Disaster Cultural HeritageIntroduction There are many valuable assets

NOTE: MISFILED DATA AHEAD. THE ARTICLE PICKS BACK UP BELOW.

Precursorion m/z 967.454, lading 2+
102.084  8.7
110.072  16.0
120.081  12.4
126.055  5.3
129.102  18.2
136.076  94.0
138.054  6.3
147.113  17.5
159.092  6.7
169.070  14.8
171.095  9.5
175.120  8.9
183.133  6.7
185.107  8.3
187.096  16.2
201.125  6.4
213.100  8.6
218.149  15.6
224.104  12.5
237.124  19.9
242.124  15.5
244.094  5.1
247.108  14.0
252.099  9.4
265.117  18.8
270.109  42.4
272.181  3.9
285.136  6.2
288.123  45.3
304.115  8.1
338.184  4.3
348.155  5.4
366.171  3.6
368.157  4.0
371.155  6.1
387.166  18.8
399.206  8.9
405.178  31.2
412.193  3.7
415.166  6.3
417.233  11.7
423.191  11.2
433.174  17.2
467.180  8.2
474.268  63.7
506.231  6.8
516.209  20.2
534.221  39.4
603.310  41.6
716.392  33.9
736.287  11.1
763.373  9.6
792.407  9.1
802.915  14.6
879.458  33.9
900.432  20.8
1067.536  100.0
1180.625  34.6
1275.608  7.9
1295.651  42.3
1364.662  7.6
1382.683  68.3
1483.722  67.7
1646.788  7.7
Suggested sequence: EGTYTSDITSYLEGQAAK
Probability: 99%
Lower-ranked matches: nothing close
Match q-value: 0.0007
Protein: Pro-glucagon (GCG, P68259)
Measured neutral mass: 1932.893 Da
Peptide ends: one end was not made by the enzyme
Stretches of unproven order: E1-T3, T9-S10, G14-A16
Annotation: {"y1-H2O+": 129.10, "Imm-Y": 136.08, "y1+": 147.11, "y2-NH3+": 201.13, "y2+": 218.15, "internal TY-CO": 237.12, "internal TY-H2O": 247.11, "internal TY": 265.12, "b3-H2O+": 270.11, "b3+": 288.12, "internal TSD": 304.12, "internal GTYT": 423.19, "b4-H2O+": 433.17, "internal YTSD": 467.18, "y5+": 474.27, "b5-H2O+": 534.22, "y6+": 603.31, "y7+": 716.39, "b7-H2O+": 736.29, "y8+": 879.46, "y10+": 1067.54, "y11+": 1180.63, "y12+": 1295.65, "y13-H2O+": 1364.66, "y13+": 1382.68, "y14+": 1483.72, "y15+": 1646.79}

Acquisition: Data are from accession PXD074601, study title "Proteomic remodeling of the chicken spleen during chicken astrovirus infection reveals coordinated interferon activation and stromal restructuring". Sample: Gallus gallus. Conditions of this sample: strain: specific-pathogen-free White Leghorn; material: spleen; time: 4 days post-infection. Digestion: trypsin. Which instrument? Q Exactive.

Disaster and Culture – AY2017Jihyeon Ohk1023-28-5754Final projectLaw for Cultural HeritageIntroduction There are many valuable assets people have that give them identification of themselves, sense of belonging, or resilience to failure. One of them is cultural heritage. People, cultural heritage, and disaster are closely correlated to each other. Buildings or poetry that eventually become cultural heritage are created after disasters and might get ruined by the disaster again after several years. In this paper, I will discuss about the significance of the cultural heritage in our life and then the relationship with the law that protects the cultural heritage from disasters. Cultural HeritageCultural heritage is the legacy of artifacts and intangible attributes of a group or society that are inherited from past generations, maintained in the present and bestowed for the benefit of future generations. Cultural heritage includes tangible culture (such as buildings, monuments, and artifacts), intangible culture (such as folklore and knowledge), and natural heritage (significant landscapes, and biodiversity).I will focus on the cultural property of cultural heritage. This includes the physical, or “tangible” cultural heritage.SignificanceObjects are part of human history research because they provide a concrete basis for ideas and can be verified. Their preservation shows the need for the past and acknowledgment of conveying the story. David Lowenthal observes that preserved objects also validate memories. Technology can obtain the shape and appearance of artifacts in unprecedented precision in human history. However, unlike replicas, the reality of the object provides a literal way to engage and touch the past.Cultural heritage is very important for the global community. The legacy of both tangible and intangible connects us with the past. It provides invaluable insights into our identity and evolution. It plays an important role in economic growth, poverty reduction and even sustainable development. In times of disaster, cultural heritage allows the affected communities to be more resilient. Classical civilizations and especially the Indians turned the highest importance to the preservation of tradition. The central idea is that social institutions, scientific knowledge and technology applications should use “heritage” as a “resource”. Ancient Indians considered that they promote both economic assets and social cohesion (such as institutions for preserving knowledge and maintaining civil order).VulnerabilityCultural heritage is vulnerable to the adverse impact of natural disasters. The lack of maintenance and the loss of traditional knowledge have increased the vulnerability of cultural heritage assets in many parts of the world. If the regular infrastructure is affected by the disaster, it can usually be repaired or rebuilt. However, the influence on cultural heritage is irreversible and may cause not only economic loss but loss of life.Loss of Heritage due to DisasterExperience shows that cultural heritage is often damaged or destroyed in the aftermath of a disaster due to insensitive conservation, recovery, and reconstruction:2016 ITALY, Earthquake Centuries-old structures, including the cathedral and basilica of San Benedetto in Norcia and St. Augustine church in Amatrice, were reduced to rubble. The  affected region generated €9 billion in tourist trade, part of which was directly linked to heritage sites. In the immediate aftermath of the earthquake, tourist arrivals declined precipitously. 2016 MYANMAR, Earthquake A 6.8 magnitude earthquake struck central Myanmar in 2016, killing at least three people and damaging almost 400 Buddhist stupas/ temples dotting the plains of Bagan. This region is a centerpiece of Myanmar’s tourist industry, which contributes about 3 percent to the economy and a similar share of employment. In addition to potential impact on income for locals, the cost  of rehabilitating these temples will be significant. 2013 THE PHILIPPINES, Earthquake Out of a total 3.2 million people affected by the 2013 earthquake, 348,000 were displaced. Many historic churches in Bohol collapsed; damage to the churches was estimated at over US$30 million. Given Philippine religious traditions, the social impact was likely greater than the economic costs. 2011 THAILAND, FloodsThe 2011 floods killed more than 220 people and inundated over 200 ancient temples in the Ayutthaya World Heritage site and its periphery. Economic damage and losses in the cultural heritage sector were estimated at over B 7.5 billion, or about US$250 million. 2011 JAPAN Tsunami, Earthquake The 2011 earthquake and tsunami left approximately 19,500 dead or missing. The total number of cultural heritage properties damaged by the earthquake exceeds 1,000.2010 NEW ZEALAND, Earthquake The Christchurch earthquake of 2011 inflicted heavy damage on the New Zealand economy, with losses estimated at about 8 percent of GDP. Christchurch is also a gateway for tourism, accounting for 20 percent of the sector’s revenues. Much of the tourism in the region is linked to cultural heritage in areas like Central City, where most of the damage occurred. Law in different countriesPreservation / ConservationCountries around the world are taking various steps to protect cultural heritage from disaster based on relevant conventions, policy frameworks and guidelines. International Disaster Risk Reduction Frameworks such as Hyogo Framework for Action and the the Sendai Framework for Disaster Risk Reduction 2015-2030 recognize the links between various aspects of culture, risk reduction and resilience, providing policies to preserve cultural assets. Many countries, including Japan, Italy, Turkey and other countries, are already pursuing innovation and are going through best practices in those area. Hurtful experience suggest that there are still many opportunities to protect heritage, avoid unnecessary loss of life, and minimize damage and loss of economic activity.In order to protect lives, livelihoods and cultural heritage, it is important to strengthen the resilience of the assets at risk and make disaster recovery an integral part of cultural heritage management. The key recommendations are consistent with the four priority areas identified in the Sendai framework: improving risk awareness, strengthening risk management, investing in risk reduction and disaster preparedness and better support.• Legal, policy, and institutional frameworks. Strengthening the resilience of cultural heritage should be considered an integral component of a country’s overall DRM strategy. It is crucial to establish an enabling legal, policy, institutional, and operational framework for resilient cultural heritage, and to outline responsibilities and coordination protocols for various stakeholders and across the spectrum of DRM practices, from risk assessment to preparedness, response, and recovery. Greater coordination between the different stakeholders, including academia, the private sector, and the local communities, is needed beyond the times of a disaster.• Understanding risk. Baseline data collection and scientific identification of risks through multi-hazard risk assessments and impact scenarios are cornerstones for improved management of disaster risk facing cultural heritage assets.• Risk reduction and capacity building. A variety of measures can be taken to reduce disaster risks to cultural assets, including both physical mitigation and non-engineered solutions such as improved building codes, coordination, or site management. Data, technology, and innovative approaches can help protect monuments against natural disasters at the level defined by criteria and expected risks, for example by helping to prioritize and protect the most important heritage assets in the context of limited resources, and by identifying the right combination of measures.• Preparedness and early recovery. Post-disaster recovery is a sensitive time when additional factors (debris removal, theft, misclassification, further disaster events) can amplify the impact of the initial disaster. Stakeholders need to be better prepared if they are to effectively respond to disaster impacts on heritage assets and support sensitive recovery, especially when local communities and livelihoods are closely connected to heritage sites.Relationship between law and disasterBagan is an important historical site in Myanmar located in a geologically active area. On August 24, 2016, some 400 Buddhist stupas and temples experienced a 6.8 magnitude earthquake. Rapid evaluation of structures affected by the support of UNESCO, the World Bank and other partners was carried out. For some monuments, detailed assessments were conducted, including structural stabilization options and suggestions to improve Bagan’s resilience. These assessments highlight the impact of the 2016 damage and low-level preservation, repair, reconstruction and maintenance of many monuments affected since the 1916 earthquake. After the 1975 earthquake that affected most of Bagan’s monuments, almost all the temples and gate were restored, at least partially. However, most of the past reconstruction efforts have been carried out without seismic strengthening. In many cases, new structures added during the reconstruction process further deformed the bearing walls, negatively impacting the ability to withstand earthquakes, and causing significant damage in the 2016 earthquake. Some monuments question their effectiveness and aesthetics, notwithstanding the several interventions such as metal frames and block walls improve resilience. Hundreds of “new” monuments built on the floor of the long lost monument without any resilience had a major impact on the 2016 earthquake. On the other hand, according to the recommendations and suggested methods, including the UNESCO / UNDP project BUR 78/023, the seismic-reinforced structures well performed and suffered minimal damage.Buildings or heritage with preventionMulti-hazard risk and vulnerability assessments and multidisciplinary studies of heritage sites should be conducted on a periodic basis for a better understanding of risks and more effective risk mitigation investments and planning. For example, the Philippines Department of Tourism, with the support of the World Bank and the Global Facility for Disaster Reduction and Recovery (GFDRR), conducted a vulnerability assessment of 16 key cultural heritage sites after the 2013 Bohol earthquake and Typhoon Hayian. A detailed multi-hazard vulnerability assessment led to specific recommendations on risk reduction interventions for each structure, with conceptual designs and cost estimates for structural strengthening and restoration.There needs to be a better understanding of  risks and risk forecasts which require regularly conducted site studies on multi-hazard risk and vulnerability assessment. For example, the Philippines Department of Tourism, with the support of the World Bank and the Global Facility for Disaster Reduction and Recovery (GFDRR), conducted a vulnerability assessment of 16 key cultural heritage sites after the 2013 Bohol earthquake and Typhoon Hayian. Detailed assessment meant specific recommendations, allowing improvement in the conceptual design and structure of the restoration cost and anticipation of the cost of each structure through risk mitigation interventions.Network between countries or people (Bridging)•  It is necessary to have an expert trained in risk identification, risk reduction, restoration after disaster for the protection of cultural heritage. We also need to encourage cooperation with scholars to promote research in this field. In Japan, Institute of Disaster Mitigation for Urban Cultural Heritage at Ritsumeikan University (R-DMUCH) is internationally acknowledged worldwide for educated experts and efforts to reproduce and strengthen Japan’s capabilities globally.•  Due to uneven professional knowledge, it is helpful to share experiences and lessons throughout various countries. The Recognition of Best Practice in World Heritage Management is the initiative of the World Heritage Committee, whose heritage shows “New Sites and Creative Management.” They help other countries to establish a knowledge of resilient cultural heritage. The historic district of Vigan, Philippines, regardless of their limited resource, were evaluated as the best in practice due to community participation in conservation and management, and “multifaceted conservation measures.”•  Standard operating guidelines can be used as a reference point for rehabilitation activities. They are at the institutional or national levels that direct planning, restoration and reconstruction activities. For example, British Library in the UK has an contingency plan in an emergency. Where there are cultural sites in densely populated areas and where it can be used as a haven for affected people, measures should be taken to prevent further damage in terms of use.Case Studies of Improvement in LawITALY, EarthquakeLoss: Small village churches, clock towers, frescos, mosaics, stained-glass windows, sculptures, and so on.Italy has some of the world’s richest cultural heritage. It is also an earthquake-prone country with 111,573 people affected over the last decade. Italy has developed risk maps based on the alphanumeric databases and cartography of cultural assets scattered throughout the region. This database is a reference tool for maintaining the Italian heritage of the disaster. The 6.2 magnitude earthquake in central Italy in 2016 not only took 296 people, but also destroyed more than 50 sites. It destroyed historic buildings in three cities: Amatrice, Accumoli and Arquata del Tronto.Case in Italy confirms the ‘must prepare for disaster’. As part of the first response to the earthquake in 2016, the Carabinieri officer at the Comando Tutela Patrimonio Culturale, better known as the “Art squad”, protected artefacts and artifacts at churches and museums. The UNESCO-trained Ministry of Culture task forces collected, packaged, and moved the warehouse for the preservation and early assessment of damage. The “Art squad” collected ancient stones and bricks from the leftovers and used for reconstruction. To strengthen the recovery and disaster cooperation between governments and non-governmental organizations, the Italian government became an important partner of the European Union (EU)-funded ResCult platform (“Increasing Resilience of Cultural Heritage”). ResCult allows civil protection departments, heritage departments, local governments, private investors and communities to help preserve cultural heritage in the overall Sendai framework. ResCult will be developing the European Heritage Map along with the disaster record. It will also monitor and model risk scenarios that are related to various risk factors and help with design prevention strategies. Italy wants to be a key partner in this initiative to prevent damage due to disaster on its rich cultural heritage.Italy stands at the forefront of modern technology, such as seismic isolation for infrastructure to withstand earthquakes. However, intervention in cultural heritage cause challenge. Given the historical relationship between people and these assets, there is a restriction for seismic mitigation technologies. JAPAN, Earthquake, flood, fireLoss: Temples, shrines, and castles Japan has a long history of disaster management. The Kobe earthquake of 1995 (6,000 deaths) and the 2011 tsunami (15,000 deaths) are two examples of where Japan had restored in a better condition. The Japanese government system depends on the coordination of national and local governments following the legislations and funding procedures. The case in Japan is a comprehensive approach to building disaster resilience. This approach includes strategies that include location, real and operational aspects. Japanese law defines the types of cultural heritage, tangible cultural heritage, intangible cultural assets, folk cultural property, monuments and sites, cultural landscapes, six types of cultural heritage and traditional buildings. Financial support depends on the property’s classification. Disaster risk reduction measures for heritage properties are divided into three major areas, fire prevention, crime prevention, and environment conservation to protect cultural heritage. Since 2007, the Japanese government made the list of comprehensive cultural heritage in these areas. This list will capture heritage left undesignated within the national or international frameworks, but nevertheless of critical importance at the local level. Local governments are supported by heritage protection, but during emergencies an integrated heritage rescue approach is followed. The Institute of Disaster Mitigation for Urban Cultural Heritage’s work at Ritsumeikan University (R-DMUCH) builds needed human resource capability and is recognized globally for training professionals across the world. Reconstruction of damaged historical structures in this part of the world is only aimed at preserving “original” as much as possible, but Japan will also emphasize the preservation of knowledge, skills, and materials used to create structures.Without a system to preserve historical records, those kept in personal collection can be vulnerable and at high risk of disappearing during disaster. Due to lack of process-level preparedness and governance clarity, efforts to rescue cultural heritage properties did not begin until 20 days after the Great East Japan Earthquake and tsunami in 2011. Conclusion”Without the culture that connects us to our territory, we lose our identity. There may not be many famous artists or famous monuments here, but before anything, Italians feel proud of the culture that comes from their own towns, their own regions. And when we restore a church or a museum, it gives us hope. This is not just about preserving museum culture. For us, it’s about a return to normalcy.” Although the safety of the people might be more important, cultural heritage gives ‘spirit’ for people to withstand the moments of despair and loss after the disaster.